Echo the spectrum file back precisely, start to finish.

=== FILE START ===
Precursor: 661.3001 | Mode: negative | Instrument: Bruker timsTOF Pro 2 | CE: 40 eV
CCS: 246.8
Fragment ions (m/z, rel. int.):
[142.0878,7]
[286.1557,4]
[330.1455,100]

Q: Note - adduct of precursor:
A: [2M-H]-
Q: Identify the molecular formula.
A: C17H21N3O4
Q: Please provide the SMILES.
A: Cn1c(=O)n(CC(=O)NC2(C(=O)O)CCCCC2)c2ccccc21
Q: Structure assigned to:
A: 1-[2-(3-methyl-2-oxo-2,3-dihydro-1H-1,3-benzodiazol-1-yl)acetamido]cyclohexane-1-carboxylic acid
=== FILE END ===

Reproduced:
Precursor: 661.3001 | Mode: negative | Instrument: Bruker timsTOF Pro 2 | CE: 40 eV
CCS: 246.8
Fragment ions (m/z, rel. int.):
[142.0878,7]
[286.1557,4]
[330.1455,100]

Q: Note - adduct of precursor:
A: [2M-H]-
Q: Identify the molecular formula.
A: C17H21N3O4
Q: Please provide the SMILES.
A: Cn1c(=O)n(CC(=O)NC2(C(=O)O)CCCCC2)c2ccccc21
Q: Structure assigned to:
A: 1-[2-(3-methyl-2-oxo-2,3-dihydro-1H-1,3-benzodiazol-1-yl)acetamido]cyclohexane-1-carboxylic acid